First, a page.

Several of the mothers in attendance are raising children with special needs and revealed that they had become advocates for their children to ensure that they are not misdiagnosed or mistreated in school.

“My son has Attention Deficit Hyperactivity Disorder,” said the mother of a 3 year old. “He is easily distracted which makes it hard for him to be successful at school. He could easily be misdiagnosed because he is misunderstood. Throwing up his hands in school is not a gang sign.”

Pausing, she added, “It is a daily battle to be accepted.

Tammi Terrell Morris, a spoken word artist and the mother of two autistic sons, ascended to the stage to read a touching poem about motherhood.

“Taking care of two sons with autism can be overwhelming at times,” she told the audience.

“Mothers, you must rely on your intuition as you fight for the rights of their sons,” McCoy said. “You need help and fortunately, there are resources available.”

Los Angeles County Public Defender Sharonda Bradford, who attended to provide legal advice, pointed out that many of the young men currently serving time behind bars had been children with special needs.

“There definitely is a school-to-prison pipeline,” Bradford said. “We have to end the criminalization of our children.”

During a question-and-answer period, a mother asked what advice she should give her son if he happens to be stopped by police.

“You have to teach your kids to respect authority,” Bradford said. “Make sure that he follows every command given by the officer because you want your son to come home. But if you find out later that he was mistreated by an officer after an encounter, don’t hesitate to contact the public defender’s office.”

A mother asked how to let her son know that there are consequences for his actions.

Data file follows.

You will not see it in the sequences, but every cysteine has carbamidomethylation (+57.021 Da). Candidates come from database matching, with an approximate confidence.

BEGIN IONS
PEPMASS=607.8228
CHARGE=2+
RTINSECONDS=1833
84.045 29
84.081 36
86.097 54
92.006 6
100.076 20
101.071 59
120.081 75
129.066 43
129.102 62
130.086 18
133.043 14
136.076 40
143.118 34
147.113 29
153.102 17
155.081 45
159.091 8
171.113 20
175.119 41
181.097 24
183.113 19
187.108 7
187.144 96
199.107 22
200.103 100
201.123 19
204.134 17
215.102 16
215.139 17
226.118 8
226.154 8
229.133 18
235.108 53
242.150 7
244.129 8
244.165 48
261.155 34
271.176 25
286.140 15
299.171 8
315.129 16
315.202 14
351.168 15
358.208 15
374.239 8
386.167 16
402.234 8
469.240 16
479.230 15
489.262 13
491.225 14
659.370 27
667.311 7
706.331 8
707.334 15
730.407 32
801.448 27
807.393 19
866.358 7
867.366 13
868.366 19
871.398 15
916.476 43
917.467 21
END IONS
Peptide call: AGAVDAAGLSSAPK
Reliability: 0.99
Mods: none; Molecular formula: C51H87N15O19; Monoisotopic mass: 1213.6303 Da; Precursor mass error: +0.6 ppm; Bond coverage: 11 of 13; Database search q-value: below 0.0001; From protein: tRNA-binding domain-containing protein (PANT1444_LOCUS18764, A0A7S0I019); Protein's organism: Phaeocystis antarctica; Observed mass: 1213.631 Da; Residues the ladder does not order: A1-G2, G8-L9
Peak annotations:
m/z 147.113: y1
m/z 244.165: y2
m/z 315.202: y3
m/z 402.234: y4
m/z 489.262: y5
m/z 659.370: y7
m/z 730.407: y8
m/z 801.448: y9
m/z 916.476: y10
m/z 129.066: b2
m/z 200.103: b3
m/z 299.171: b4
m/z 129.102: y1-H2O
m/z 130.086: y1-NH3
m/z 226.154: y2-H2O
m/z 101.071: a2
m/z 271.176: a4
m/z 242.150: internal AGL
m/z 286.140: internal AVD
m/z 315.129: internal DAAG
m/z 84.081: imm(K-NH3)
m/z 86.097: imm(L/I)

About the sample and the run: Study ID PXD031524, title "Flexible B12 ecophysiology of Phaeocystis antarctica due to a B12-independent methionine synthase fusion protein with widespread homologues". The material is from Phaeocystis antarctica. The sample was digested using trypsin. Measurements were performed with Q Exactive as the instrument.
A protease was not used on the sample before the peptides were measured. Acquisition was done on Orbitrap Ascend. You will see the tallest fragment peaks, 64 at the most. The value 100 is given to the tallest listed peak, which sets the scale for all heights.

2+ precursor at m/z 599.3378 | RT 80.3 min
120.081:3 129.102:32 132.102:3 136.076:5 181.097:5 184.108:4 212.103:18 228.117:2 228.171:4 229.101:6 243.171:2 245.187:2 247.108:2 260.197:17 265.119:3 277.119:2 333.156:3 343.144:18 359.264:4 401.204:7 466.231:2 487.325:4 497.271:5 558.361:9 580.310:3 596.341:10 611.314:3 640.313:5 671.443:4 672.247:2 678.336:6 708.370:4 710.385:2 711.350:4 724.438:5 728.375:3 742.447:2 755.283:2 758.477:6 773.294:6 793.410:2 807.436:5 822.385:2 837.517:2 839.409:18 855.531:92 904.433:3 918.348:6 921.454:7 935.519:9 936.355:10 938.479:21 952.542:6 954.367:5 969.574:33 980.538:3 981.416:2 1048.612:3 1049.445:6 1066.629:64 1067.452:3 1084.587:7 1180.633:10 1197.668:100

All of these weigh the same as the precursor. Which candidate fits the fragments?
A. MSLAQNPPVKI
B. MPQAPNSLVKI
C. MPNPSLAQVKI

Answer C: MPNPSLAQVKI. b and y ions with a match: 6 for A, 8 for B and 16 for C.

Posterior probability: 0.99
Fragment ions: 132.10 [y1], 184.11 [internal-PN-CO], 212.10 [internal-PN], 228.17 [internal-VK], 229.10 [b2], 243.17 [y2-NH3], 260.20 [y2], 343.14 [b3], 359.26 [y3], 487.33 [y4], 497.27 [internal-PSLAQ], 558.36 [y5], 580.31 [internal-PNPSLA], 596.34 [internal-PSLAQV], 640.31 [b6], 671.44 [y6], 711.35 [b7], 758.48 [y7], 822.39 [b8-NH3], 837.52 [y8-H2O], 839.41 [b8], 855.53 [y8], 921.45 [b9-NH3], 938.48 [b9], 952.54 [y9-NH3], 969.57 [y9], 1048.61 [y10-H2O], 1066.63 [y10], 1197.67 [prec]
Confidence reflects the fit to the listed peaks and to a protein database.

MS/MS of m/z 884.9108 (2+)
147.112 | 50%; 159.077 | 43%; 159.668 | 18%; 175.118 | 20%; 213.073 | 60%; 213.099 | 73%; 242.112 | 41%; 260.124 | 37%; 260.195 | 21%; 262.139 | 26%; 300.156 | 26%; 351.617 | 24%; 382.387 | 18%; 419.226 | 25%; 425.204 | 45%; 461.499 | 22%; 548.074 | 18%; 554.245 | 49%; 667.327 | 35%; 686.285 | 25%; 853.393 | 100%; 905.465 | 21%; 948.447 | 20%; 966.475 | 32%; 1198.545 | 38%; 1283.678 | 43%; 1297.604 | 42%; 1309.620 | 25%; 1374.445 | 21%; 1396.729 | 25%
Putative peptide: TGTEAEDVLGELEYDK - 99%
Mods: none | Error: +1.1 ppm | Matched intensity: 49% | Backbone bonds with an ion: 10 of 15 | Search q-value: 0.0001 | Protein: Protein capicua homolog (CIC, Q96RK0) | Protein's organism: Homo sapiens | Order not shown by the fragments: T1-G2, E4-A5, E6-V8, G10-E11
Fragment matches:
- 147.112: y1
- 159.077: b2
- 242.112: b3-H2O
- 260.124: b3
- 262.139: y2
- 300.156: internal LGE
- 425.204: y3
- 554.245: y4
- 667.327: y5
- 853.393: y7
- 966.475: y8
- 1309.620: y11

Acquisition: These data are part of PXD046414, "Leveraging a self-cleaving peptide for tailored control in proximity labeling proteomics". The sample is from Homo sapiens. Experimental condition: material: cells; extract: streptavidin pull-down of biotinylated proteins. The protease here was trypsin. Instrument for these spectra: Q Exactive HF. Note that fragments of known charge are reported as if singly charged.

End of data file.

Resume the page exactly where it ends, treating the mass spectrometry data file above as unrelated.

A number of women emphasized that she should practice “tough mama love” to establish at an early age that her son must obey her rules.

“You have to let them know that they cannot do what they want to do and get away with it,” Parker said. “It is our job as mothers to introduce them to consequences. If you don’t, you are doing a disservice to your son.”

Pastor Monique Robinson, who read from her book “Longing for Daddy,” said that a mother should rely on her intuition if she feels her son is in need.

“In 2009, I was an associate pastor of a church. I was very busy, but God spoke to me and told me to quit my job,” she said. “He told me to go home and take care of my son, who was born with a hole in his heart.”

Robinson quit her job and was shocked to find that her son was in turmoil.

“I didn’t know that he was being misdiagnosed and being harassed at school,” she said. Robinson spent all of her time tending to her son and his heart condition gradually improved.

“He’s 14 now and he is beyond gifted,” said a proud Robinson, who added that her son is now an in-demand voiceover actor. “He’s a series regular on ‘The Chi’ TV series and does voiceover work for Amazon Prime. He’s also working for Nickelodeon and DreamWorks.

“Being the mother of a son is the greatest gift you could ever think of,” Robinson told the audience. “God has you and he is not going to leave you. Don’t place your child or grandchild in the back seat. Put your daughters and sons first because you are their greatest advocate.”